presiding judge directs be entered as final under
Fed.R.Civ.P. 54(b) must apply to the clerk for taxation of
such costs by filing a bill of costs. Unless otherwise
provided by statute or by an order of the presiding judge,
the bill of costs must be filed with the clerk and served on
any party entitled to such service no later than fourteen
days after the clerk enters the judgment on the docket.
Rule 54(b) requires a party to confer with opposing counsel
prior to filing a bill of costs to determine if there are any
areas of disagreement in an effort to submit an agreed bill
of costs. Copart has not filed or sought leave to file a bill
of costs in this case.
respect to attorneys' fees, Copart contends that it is
entitled to attorneys' fees under Federal Rule of Civil
Procedure 54(d) (Dkt. #75 at 4). However, Rule 54(d) itself
does not entitle a party to an award of attorneys' fees,
but rather requires a motion for attorneys' fees to
“specify the judgment, statute, rule, or other grounds
entitling the movant to the award.” Fed.R.Civ.P.
54(d)(2(B)(ii). The United States Supreme Court held that
“[u]nder the ‘bedrock principle known as the
“American Rule, ” ‘[e]ach litigant pays his
own attorney's fees, win or lose, unless a statute or
contract provides otherwise.'” Marx v. Gen.
Revenue Corp., 133 S.Ct. 166 (2013). Accordingly, the
Court declines to award attorneys' fees under Rule 54(d).
“Notwithstanding the American Rule, however, we have
long recognized that federal courts have inherent power to
award attorney's fees in a narrow set of circumstances,
including when a party brings an action in bad faith.”
Id. The Court notes that attorneys' fees may be
assessed against a pro se litigant under its
inherent power to award sanctions when the litigant is shown
to have pursued litigation in bad faith. Swiney v.
Texas, No. SA-06-CA-0941 FB NN, 2008 WL 2713756, at *3
(W.D. Tex. July 3, 2008). However, before a party may be
assessed fees on the basis of bad-faith litigation,
“the court must make specific findings as to the
frivolousness of the suit.” Id. at *4 (citing
Crenshaw v. Gen. Dynamics Corp., 940 F.2d 125, 129
(5th Cir. 1991)); Barcroft v. Gibbs, No.
416CV00562ALMCAN, 2017 WL 1499247, at *5 n.7 (E.D. Tex. Apr.
5, 2017), report and recommendation
adopted, No. 4:16-CV-562, 2017 WL 1498532 (E.D. Tex.
Apr. 25, 2017). As examples of bad faith, Copart's Motion
argues Plaintiff has filed “at least 30 other lawsuits
against callers he alleges to be telemarketers” and
that, here, “Plaintiff sought to hoodwink a charity
benefiting United States veterans by tricking them into
believing he would donate a vehicle to their cause, and he
then attempted to swindle a large corporation by filing a
frivolous lawsuit for calls he received in response to his
own repugnant attempt at humor” (Dkt. #75 at 3). While
it is true that Plaintiff informed “Donate That
Car” that he desired to donate a vehicle, Plaintiff
alleged he made such false representation to find out who was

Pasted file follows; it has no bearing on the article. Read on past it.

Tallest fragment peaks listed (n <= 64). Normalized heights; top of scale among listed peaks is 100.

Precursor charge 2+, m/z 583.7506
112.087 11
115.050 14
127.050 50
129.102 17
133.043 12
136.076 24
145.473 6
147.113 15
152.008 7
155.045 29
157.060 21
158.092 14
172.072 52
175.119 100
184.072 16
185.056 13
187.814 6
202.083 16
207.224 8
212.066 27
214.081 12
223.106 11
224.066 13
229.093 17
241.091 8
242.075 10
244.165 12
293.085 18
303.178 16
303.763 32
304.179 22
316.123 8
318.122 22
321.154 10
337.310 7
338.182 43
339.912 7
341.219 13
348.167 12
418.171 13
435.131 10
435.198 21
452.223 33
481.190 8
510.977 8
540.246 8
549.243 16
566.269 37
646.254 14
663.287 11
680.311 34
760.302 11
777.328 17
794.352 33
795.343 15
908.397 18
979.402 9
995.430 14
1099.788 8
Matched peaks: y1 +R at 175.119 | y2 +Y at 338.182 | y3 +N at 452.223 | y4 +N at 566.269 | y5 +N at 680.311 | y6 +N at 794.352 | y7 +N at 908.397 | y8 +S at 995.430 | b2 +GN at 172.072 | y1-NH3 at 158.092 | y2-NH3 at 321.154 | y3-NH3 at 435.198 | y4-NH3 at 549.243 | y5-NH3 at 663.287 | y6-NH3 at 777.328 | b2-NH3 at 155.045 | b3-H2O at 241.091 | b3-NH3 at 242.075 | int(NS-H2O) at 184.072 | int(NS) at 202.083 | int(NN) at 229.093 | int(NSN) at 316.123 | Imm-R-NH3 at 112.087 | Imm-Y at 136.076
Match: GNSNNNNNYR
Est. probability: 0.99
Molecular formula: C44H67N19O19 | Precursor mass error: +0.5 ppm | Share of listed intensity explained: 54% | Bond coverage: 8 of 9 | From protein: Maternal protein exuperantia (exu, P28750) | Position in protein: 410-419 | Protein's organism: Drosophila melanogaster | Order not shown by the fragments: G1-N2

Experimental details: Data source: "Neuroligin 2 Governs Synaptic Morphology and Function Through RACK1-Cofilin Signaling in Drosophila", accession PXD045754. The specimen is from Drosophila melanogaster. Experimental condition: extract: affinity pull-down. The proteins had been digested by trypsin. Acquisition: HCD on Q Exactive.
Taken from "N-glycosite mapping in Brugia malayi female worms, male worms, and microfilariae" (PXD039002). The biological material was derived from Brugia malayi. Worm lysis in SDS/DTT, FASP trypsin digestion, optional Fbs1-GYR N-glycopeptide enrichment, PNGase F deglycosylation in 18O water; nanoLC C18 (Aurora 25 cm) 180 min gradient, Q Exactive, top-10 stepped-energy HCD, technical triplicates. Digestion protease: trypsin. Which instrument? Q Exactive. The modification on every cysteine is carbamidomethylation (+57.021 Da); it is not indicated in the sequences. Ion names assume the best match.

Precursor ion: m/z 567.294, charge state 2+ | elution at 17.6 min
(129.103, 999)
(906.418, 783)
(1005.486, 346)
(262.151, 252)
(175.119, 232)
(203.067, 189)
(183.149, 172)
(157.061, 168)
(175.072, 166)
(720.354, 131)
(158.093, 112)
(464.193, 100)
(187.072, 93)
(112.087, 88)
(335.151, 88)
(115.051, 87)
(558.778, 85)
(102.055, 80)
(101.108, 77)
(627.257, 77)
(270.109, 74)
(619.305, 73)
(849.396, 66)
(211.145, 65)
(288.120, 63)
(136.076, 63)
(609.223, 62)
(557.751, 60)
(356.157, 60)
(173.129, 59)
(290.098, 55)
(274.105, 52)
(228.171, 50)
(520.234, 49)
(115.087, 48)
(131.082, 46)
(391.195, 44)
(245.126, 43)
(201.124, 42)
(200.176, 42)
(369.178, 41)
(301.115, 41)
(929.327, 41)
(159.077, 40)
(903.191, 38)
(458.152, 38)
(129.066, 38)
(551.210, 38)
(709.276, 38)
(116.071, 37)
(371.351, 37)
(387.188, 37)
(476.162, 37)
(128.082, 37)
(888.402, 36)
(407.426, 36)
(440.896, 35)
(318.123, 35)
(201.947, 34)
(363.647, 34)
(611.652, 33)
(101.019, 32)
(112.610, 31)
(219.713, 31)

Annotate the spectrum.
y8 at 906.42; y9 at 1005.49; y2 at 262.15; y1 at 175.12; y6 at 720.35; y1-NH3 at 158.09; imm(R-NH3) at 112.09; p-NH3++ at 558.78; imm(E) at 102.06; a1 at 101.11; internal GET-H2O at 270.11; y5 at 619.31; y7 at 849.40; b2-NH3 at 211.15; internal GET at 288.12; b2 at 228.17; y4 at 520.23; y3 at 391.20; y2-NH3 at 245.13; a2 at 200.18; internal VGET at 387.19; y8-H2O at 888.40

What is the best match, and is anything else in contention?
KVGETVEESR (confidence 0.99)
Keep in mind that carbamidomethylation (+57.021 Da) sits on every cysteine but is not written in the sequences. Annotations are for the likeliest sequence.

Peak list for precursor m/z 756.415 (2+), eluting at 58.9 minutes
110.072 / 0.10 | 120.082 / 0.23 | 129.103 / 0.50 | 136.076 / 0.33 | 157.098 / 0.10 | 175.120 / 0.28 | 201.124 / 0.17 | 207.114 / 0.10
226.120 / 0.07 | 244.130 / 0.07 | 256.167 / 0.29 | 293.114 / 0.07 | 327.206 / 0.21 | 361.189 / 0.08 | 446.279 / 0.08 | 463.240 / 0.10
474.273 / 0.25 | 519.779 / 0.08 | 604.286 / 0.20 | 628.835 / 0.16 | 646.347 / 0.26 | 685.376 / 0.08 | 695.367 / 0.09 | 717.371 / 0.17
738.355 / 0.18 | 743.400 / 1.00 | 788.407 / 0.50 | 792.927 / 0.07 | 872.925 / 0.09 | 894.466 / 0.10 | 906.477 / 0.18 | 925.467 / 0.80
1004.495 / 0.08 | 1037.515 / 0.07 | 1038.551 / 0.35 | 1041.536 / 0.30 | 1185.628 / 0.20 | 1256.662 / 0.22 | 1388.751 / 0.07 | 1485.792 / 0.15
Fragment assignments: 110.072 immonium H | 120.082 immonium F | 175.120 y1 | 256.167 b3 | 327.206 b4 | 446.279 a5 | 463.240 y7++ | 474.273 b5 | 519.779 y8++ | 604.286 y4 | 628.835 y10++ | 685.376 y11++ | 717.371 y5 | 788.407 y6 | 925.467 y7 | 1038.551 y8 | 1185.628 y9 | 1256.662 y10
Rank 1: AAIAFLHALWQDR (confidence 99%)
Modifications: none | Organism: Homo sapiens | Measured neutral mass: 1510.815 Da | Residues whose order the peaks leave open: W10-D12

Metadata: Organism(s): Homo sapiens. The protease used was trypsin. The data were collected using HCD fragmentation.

responsible for making the numerous calls to his telephone
number (Dkt. #61 at 2). The Court finds an insufficient basis
for concluding that Plaintiff acted in bad faith. For these
reasons, the Court finds that Copart's Motion (Dkt. #75)
is DENIED. The Court now turns to consider Plaintiff's
Motion is entitled Motion of Appeal of Magistrate Judge's
Verdict & Jury Trial Request (Dkt. #76). Plaintiff
requests therein that the Court: (1) schedule the case for
jury trial; (2) deny Copart's Motion; or (3) schedule any
necessary hearings to discuss the merits of Copart's
Motion. To the extent Plaintiff's “Motion of
Appeal” is a motion to reconsider the Court's
judgment, such request is denied. Motions to reconsider serve
a very limited purpose: “to permit a party to correct
manifest errors of law or fact, or to present newly
discovered evidence.” Krim v. pcOrder.com,
Inc., 212 F.R.D. 329, 331 (W.D. Tex. 2002) (citations
omitted). Mere disagreement with a district court's order
does not warrant reconsideration of that order. Id.
at 332. A party should not restate, recycle, or rehash
arguments that were previously made. Id. District
court opinions “are not intended as mere first drafts,
subject to revision and reconsideration at a litigant's
pleasure.” Verdin v. Fed. Nat'l. Mortg.
Ass'n, No. 4:10-CV-590, 2012 WL 2803751, at *1 (E.D.
Tex. July 10, 2012) (citations omitted). Plaintiff's
Motion argues “Copart has yet to properly answer
discovery and has failed to disclose their [sic] contractual
relationship with V4V1” and “that upon completion
of full discovery in this matter, the facts will find the
Defendant's [sic] guilty of the charges laid out against
them [sic]” (Dkt. #76 at 1). The Court has already
considered these arguments and found them unpersuasive (Dkt.
#61 at 10). To the extent Plaintiff s Motion seeks for the
Court to deny Copart's Motion, such request is moot in
light of the Court's findings above. To the extent
Plaintiffs Motion requests a hearing on Copart's Motion,
such request is denied. Local Rule CV-7(g) of the Eastern
District of Texas states that “[a] party may in a
motion or response specifically request an oral hearing, but
the allowance of an oral hearing shall be within the sole
discretion of the judge to whom the motion is
assigned.” Eastern District of Texas Local Rule
CV-7(g). In light of the findings above, the Court concludes
that a hearing is unnecessary to resolve Copart's Motion.
For these reasons, the Court finds that Plaintiffs Motion
(Dkt. #76) is DENIED.
therefore ORDERED that Defendant Copart, Inc.'s Motion to
Alter or Amend the Judgment to award Defendant Costs and
Attorneys' Fees (Dkt. #75) is hereby DENIED.
further ORDERED that Plaintiff George Morris's Motion of
Appeal of Magistrate Judge's Verdict & Jury ...